23 Signs You’re A First Generation Korean-American


1. You didn’t have to trek over 5 miles of snow-covered mountains while being chased by wolves just to get to school everyday.

2. Your English-speaking skills far surpass your Korean language skills. At most, you can successfully order off the menu at Korean restaurants but the waitress still looks at you condescendingly because you butchered the pronunciation of some food item.

3. You didn’t know that Gangnam was a district in Seoul until your immigrant parents explained it to you and then proceeded to try to teach you the horse dance.

4. Starting from age 6, you were forced to take violin/piano lessons and practice for hours on end immediately after school. Followed by Tae Kwon Do class.

5. When non-Asian friends came over, you reminded your parents not to open the fridge to avoid having to explain the embarrassingly pungent kimchi smell permeating the entire house.

6. Having your parents live with you after marriage is just not an option.

7. If you grew up in a predominantly white neighborhood, you identified as ‘white’ rather than Korean. This confused and angered your traditional Korean parents, especially when you dared to talk back to them/disobey them because you saw your white friends do it and you thought it was acceptable.

8. Instead of majoring in pharmacy or going pre-law/med, you decided to go the liberal arts route because you wanted to do something ‘creative.’ Your parents still haven’t forgiven you. (How will you support them in their old age without a law degree?)

9. When your mother hinted that you should get plastic surgery to ‘fix’ your monolids, you cried. And then used skinny strips of scotch tape to create a faux eyelid crease instead.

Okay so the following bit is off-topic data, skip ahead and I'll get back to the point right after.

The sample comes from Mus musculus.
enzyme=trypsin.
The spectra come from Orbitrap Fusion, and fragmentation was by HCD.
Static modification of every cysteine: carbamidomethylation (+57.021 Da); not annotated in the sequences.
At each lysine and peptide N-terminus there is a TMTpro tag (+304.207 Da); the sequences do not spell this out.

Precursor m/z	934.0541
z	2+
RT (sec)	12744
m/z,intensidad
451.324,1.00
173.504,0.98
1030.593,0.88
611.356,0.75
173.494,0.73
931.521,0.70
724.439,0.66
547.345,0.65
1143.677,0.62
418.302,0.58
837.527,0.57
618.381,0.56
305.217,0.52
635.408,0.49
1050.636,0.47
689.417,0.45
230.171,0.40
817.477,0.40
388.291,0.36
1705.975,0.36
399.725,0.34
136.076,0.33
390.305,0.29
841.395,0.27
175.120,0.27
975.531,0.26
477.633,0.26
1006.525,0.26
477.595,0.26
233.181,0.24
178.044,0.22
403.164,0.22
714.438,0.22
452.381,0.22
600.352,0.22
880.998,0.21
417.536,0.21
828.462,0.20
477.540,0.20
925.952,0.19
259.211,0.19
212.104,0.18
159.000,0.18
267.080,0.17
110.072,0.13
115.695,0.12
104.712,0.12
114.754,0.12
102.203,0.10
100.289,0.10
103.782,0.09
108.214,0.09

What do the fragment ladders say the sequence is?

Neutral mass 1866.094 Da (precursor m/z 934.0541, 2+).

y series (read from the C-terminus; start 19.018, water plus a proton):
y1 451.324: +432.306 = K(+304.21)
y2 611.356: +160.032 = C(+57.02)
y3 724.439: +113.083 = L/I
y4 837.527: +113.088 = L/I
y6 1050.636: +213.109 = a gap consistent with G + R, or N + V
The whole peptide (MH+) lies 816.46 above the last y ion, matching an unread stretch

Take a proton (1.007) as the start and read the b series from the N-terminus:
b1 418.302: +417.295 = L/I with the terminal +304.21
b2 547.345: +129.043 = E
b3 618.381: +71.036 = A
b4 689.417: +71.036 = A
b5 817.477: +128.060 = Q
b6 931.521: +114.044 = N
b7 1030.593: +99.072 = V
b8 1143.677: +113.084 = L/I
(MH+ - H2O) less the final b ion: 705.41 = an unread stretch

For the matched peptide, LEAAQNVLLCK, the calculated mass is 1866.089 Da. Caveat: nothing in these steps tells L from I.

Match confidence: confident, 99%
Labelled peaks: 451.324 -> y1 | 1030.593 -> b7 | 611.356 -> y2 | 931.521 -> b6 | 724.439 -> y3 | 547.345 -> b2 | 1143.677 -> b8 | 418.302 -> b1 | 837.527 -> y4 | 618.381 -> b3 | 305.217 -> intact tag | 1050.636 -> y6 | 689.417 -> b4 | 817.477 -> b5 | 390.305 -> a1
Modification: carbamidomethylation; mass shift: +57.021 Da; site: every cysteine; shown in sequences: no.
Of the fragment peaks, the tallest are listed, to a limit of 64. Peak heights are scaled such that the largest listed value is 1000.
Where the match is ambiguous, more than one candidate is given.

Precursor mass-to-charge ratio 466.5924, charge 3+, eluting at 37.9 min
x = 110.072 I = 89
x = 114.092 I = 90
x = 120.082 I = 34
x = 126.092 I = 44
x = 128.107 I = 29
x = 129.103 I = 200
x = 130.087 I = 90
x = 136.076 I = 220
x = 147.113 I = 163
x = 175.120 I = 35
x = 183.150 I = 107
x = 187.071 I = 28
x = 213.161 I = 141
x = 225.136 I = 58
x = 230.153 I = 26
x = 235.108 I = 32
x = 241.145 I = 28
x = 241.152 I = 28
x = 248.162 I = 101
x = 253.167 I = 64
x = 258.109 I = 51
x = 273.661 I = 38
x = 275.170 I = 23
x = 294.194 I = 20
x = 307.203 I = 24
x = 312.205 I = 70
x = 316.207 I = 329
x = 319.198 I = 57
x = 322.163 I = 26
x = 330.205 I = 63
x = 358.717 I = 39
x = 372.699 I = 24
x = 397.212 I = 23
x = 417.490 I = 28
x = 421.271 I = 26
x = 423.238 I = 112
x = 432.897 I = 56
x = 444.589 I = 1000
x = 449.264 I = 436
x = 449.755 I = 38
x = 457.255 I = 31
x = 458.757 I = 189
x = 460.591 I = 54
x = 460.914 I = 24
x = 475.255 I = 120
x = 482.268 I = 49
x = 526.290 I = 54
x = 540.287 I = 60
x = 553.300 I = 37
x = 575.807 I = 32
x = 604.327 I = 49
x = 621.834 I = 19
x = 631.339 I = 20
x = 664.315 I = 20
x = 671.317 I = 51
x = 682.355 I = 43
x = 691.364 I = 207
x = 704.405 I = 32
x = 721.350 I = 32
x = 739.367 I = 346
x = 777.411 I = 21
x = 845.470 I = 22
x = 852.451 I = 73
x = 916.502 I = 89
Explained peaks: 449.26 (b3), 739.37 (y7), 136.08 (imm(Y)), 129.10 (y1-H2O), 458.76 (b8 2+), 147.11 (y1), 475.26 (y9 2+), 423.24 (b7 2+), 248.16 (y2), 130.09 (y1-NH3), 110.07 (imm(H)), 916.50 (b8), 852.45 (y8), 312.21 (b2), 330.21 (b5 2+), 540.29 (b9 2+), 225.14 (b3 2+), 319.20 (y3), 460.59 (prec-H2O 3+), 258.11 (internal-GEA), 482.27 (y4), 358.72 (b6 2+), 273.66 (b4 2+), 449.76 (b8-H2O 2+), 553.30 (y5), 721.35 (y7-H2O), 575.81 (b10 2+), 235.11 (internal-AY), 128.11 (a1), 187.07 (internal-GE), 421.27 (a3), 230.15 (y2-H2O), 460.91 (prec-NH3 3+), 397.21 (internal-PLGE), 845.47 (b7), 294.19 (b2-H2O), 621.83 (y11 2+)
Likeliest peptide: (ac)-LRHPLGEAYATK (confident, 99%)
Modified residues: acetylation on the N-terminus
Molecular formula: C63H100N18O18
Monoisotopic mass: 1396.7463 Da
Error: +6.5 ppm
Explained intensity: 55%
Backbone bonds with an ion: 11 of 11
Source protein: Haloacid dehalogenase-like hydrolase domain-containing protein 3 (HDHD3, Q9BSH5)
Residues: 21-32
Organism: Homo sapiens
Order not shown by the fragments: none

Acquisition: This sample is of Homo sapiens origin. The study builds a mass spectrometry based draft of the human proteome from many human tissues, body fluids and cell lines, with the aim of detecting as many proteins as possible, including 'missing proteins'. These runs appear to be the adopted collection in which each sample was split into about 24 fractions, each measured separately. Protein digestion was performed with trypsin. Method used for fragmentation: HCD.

10. You haven’t introduced your white/black/non-Korean boyfriend/girlfriend to your parents yet…and you most likely won’t until you get married.

11. You’ve acted as a translator for your parents from the moment you learned to talk–this was useful at parent-teacher conferences, but annoying in every other situation (i.e. explaining the dialogue in every scene on-screen in a movie theatre).

12. When visiting Korea, your fellow Koreans visibly disapproved of you communicating with your parents in English. If you’re a female and you smoke, an old Korean man probably spat on you for smoking on the street, in public.

13. You don’t idolize Korean pop stars.

14. You grew up being compared to your parents’ friends’ “more successful” children who later on became doctors and/or lawyers.

15. In high school, your white friends didn’t understand why you couldn’t sleep over their houses or why your parents made you go to hagwon everyday after already having spent 7-8 hours in a classroom.

16. In college, you made a conscious decision to steer clear of the fobby Korean cliques.

17. Your parents took you to Korean church with them and made you join the youth group to “make more Korean friends”.

18. You fought back when you were bullied for your slanted eyes and called ‘chink’ or ‘dog-eater,’ rather than just staying silent like your parents had when they first immigrated to America.

19. Fan death is not a real concern but your relatives in Korea believe it is.

20. Your dad only talks about being in the Korean military with his veteran buddies.

21. Both of your parents are golf fanatics–there is a never-ending supply of ridiculously huge visors in your mother’s closet/car trunk.

22. Your parents root for anyone Korean in all sporting events (K.J. Choi, SeRi Pak, Ji-Sung Park, Chan Ho Park).

23. Now that you’re older, you’ve realized that you don’t have to be just ‘American’ or just ‘Korean’ because your entire life has proved to be an exercise in melding the two together and you’re finally proud of your cultural heritage.

You should like Thought Catalog on Facebook here.